Is sticking fluoride in the water supply really a good idea?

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Many of us put our trust in the chemical fluoride as safe and effective weapon in the fight against tooth decay. In parts of the UK, water supplies come with fluoride already added, and dentists here have recently called for this practice to be made more widespread. However, the British enthusiasm for fluoride is not shared in other parts of Europe. The Belgian government has recently outlawed the sale of fluoride tablets and chewing gum, and many European countries have said a flat no to the addition of fluoride to their water supplies. It turns out that while many British dentists are keen to promote the benefits of water fluoridation for our teeth, this practice is not as scientifically rooted as we have been led to believe.

Dental decay remains a relatively common problem, and one that individuals are understandably keen to avoid. From a nutritional perspective, there is evidence that a diet low in sugar and refined starches, but rich in unprocessed plant matter such as salad ingredients helps to protect our teeth from decay. In addition to these tooth-friendly fundamentals, dentists are often keen to extol the virtues regular brushing and the use of fluoride too. While we have been adding fluoride to our water for the past 40 years, it is well recognised that quality of the original studies into this practice left a lot to be desired. Recently, a large review of the scientific literature on water fluoridation was published in the British Medical Journal. The results of this research, commonly referred to as the York study, have eroded some dentists’ confidence in the practice of water fluoridation.

As expected, the authors of the York study conceded that that rationale for water fluoridation is based on weak scientific evidence. In addition, the study found that just one in six people drinking fluoridated water appears to benefit from this practice ” far less than previously thought. Not only that, but almost half of individuals drinking fluoridated water at permissible levels exhibit a condition known as dental fluorosis ” a mottling and discoloration of the teeth caused by fluoride toxicity. Some dentists have questioned the wisdom of preventing dental disease in one in six people, only to cause it in one in two.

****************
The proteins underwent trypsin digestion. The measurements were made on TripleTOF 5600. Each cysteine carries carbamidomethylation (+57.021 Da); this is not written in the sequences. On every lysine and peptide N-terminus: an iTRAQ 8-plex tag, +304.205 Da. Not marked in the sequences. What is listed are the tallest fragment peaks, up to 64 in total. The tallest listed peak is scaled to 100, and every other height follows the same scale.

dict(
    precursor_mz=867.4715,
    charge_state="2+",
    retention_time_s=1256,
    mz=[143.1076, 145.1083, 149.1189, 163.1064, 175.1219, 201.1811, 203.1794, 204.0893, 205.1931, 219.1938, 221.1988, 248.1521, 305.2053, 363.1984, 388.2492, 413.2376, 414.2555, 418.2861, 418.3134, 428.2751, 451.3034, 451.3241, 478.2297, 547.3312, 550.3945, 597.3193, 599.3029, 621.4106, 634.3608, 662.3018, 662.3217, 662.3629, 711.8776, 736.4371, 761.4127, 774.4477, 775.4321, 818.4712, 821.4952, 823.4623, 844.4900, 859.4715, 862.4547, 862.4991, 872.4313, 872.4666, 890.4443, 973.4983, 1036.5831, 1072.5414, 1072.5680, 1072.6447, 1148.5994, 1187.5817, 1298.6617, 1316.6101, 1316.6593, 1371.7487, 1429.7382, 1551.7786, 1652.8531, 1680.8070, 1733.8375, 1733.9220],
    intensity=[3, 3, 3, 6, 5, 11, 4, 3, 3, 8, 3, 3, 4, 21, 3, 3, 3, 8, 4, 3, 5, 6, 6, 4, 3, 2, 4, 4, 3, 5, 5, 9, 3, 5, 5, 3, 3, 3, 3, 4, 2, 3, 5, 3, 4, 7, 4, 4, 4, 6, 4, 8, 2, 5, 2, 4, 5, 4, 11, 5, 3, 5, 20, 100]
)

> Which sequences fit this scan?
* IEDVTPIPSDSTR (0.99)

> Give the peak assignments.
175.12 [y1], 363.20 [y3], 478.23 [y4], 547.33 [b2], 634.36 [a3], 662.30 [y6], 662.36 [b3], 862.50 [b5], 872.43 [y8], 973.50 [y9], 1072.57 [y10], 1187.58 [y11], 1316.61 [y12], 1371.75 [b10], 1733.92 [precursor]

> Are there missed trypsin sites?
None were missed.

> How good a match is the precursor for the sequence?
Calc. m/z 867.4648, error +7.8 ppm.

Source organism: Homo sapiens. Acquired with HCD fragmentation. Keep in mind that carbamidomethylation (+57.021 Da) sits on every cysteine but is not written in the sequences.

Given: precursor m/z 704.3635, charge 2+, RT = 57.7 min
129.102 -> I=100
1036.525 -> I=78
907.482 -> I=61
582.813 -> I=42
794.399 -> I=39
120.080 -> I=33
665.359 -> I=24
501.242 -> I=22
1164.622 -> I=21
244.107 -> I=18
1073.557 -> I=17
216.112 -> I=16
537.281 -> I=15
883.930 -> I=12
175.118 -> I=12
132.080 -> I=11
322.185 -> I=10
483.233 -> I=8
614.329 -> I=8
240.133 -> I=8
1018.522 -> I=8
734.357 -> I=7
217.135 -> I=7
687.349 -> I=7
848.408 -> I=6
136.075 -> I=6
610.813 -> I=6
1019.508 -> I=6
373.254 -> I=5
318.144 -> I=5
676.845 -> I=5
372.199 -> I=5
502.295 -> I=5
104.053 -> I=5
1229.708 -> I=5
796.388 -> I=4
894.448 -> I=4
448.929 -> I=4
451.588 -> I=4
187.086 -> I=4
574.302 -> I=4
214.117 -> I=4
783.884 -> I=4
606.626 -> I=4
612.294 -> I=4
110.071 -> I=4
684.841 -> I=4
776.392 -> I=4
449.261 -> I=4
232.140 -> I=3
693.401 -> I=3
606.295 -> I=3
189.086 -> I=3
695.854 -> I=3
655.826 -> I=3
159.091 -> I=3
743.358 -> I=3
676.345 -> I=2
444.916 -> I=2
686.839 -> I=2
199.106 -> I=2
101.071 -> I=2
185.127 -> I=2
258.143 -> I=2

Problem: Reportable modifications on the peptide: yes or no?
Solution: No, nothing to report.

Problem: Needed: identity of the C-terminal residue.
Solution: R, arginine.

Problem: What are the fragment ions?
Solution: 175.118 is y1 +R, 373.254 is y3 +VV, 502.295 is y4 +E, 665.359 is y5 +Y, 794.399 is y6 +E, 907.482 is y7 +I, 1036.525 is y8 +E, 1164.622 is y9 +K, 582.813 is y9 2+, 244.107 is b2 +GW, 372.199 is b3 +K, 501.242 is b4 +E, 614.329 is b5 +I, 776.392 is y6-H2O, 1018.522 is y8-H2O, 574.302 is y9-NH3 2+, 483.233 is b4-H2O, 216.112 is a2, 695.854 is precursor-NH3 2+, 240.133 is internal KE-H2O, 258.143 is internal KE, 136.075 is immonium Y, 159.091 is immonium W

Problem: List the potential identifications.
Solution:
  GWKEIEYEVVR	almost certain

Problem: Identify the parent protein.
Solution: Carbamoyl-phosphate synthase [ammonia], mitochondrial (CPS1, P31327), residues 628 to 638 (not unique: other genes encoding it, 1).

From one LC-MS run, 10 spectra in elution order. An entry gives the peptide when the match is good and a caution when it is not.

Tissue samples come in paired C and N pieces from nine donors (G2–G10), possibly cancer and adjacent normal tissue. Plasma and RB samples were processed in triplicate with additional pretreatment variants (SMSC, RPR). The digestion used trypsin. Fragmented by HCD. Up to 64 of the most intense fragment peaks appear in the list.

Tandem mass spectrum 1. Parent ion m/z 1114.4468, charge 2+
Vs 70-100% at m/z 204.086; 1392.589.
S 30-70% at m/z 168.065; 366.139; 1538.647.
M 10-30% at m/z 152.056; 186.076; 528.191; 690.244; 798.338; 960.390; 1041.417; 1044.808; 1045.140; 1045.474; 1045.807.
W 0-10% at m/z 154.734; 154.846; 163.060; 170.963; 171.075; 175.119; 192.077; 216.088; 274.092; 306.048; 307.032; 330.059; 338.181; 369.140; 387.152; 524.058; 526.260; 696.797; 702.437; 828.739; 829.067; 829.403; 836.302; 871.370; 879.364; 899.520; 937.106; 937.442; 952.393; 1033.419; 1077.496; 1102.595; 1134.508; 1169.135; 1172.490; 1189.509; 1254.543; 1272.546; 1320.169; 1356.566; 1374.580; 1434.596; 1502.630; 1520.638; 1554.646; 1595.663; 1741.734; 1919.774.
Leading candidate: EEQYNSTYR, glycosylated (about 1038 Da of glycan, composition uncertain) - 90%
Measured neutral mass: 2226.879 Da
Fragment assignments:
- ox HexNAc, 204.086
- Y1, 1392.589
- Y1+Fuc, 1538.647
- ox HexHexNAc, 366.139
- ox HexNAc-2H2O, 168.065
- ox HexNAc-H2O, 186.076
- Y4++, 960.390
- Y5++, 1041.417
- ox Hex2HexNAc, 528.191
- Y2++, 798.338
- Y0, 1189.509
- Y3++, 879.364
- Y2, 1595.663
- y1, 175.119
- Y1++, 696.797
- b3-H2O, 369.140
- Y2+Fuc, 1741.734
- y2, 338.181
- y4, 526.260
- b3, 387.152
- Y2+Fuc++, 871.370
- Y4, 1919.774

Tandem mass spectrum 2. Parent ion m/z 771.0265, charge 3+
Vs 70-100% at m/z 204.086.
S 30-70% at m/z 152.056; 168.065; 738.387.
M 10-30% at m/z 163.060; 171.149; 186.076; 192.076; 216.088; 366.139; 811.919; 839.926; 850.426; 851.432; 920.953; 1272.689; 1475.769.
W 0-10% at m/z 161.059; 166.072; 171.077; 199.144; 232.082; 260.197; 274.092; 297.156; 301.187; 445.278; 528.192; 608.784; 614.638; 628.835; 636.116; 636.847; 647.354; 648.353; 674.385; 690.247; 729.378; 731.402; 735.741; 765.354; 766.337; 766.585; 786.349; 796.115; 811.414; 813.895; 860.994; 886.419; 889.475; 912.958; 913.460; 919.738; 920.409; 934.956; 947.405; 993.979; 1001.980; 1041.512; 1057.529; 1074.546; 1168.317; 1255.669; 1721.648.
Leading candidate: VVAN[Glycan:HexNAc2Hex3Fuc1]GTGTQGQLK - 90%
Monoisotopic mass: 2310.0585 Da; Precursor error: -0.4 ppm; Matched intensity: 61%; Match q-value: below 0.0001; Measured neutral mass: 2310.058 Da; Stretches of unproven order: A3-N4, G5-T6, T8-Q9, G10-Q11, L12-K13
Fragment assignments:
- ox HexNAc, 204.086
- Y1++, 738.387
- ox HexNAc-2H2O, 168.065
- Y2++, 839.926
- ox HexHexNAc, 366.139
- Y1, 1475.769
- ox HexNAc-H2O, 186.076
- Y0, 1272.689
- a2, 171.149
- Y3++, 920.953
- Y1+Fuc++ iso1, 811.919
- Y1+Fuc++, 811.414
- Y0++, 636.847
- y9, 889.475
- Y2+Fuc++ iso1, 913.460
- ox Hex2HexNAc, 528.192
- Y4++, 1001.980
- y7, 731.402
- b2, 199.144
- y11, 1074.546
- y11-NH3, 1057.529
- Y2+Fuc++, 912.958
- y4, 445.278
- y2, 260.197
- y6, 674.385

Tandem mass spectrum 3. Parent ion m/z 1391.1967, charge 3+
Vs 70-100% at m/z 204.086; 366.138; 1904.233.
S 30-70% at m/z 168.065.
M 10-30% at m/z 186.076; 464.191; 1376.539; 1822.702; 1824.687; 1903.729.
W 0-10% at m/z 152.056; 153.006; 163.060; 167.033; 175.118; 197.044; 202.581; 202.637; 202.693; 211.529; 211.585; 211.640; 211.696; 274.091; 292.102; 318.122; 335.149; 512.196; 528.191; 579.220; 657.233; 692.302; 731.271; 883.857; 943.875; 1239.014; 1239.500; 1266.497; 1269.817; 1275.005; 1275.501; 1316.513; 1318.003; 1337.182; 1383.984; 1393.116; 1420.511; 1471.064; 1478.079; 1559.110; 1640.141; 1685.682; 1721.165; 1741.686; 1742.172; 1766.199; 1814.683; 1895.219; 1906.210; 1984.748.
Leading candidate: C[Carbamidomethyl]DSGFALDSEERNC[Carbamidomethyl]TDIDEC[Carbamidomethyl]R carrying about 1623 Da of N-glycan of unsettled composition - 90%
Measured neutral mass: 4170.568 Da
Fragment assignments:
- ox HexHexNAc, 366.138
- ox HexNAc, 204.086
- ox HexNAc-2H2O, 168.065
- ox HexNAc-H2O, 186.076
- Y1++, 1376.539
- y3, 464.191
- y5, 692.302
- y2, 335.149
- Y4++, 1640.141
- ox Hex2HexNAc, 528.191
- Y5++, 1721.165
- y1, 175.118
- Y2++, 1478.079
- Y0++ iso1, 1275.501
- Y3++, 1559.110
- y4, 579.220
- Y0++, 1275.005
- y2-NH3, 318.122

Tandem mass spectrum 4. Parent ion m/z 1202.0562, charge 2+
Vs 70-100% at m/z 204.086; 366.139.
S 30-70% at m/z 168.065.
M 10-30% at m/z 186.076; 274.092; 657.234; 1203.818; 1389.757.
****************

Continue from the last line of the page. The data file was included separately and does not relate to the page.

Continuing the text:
In Ireland, where 70 per cent of the water supply is fluoridated, there has been mounting opposition to the practice. Many parties are not just citing the lack of evidence of clear benefit, but also potential health risks posed by the unmonitored ingestion of a potentially toxic chemical. The recent Belgian ban on fluoride was based on fears that they might increase the risk of osteoporosis. Some have also raised issues about the ethics of water fluoridation, claiming that this is essentially mass medication without consent. It is sobering to note that almost all European countries have rejected water fluoridation including Germany, Belgium, Sweden, Italy, Denmark, Holland and France.

Personally, I’m less concerned about fluoridated toothpastes and mouthwashes on the basis that the doses of fluoride are more measured and little of this is likely to be ingested. However, I do think there are very real medical and ethical question marks over the practice of water fluoridation. Yet, in the face of these, the British Dental Association has recently urged the Government to expand the proportion of people in the UK receiving fluoridated water from 10 to 25 per cent. The dental establishment may be keen to see more of us having fluoride piped into our homes, but my advice is; don’t swallow it.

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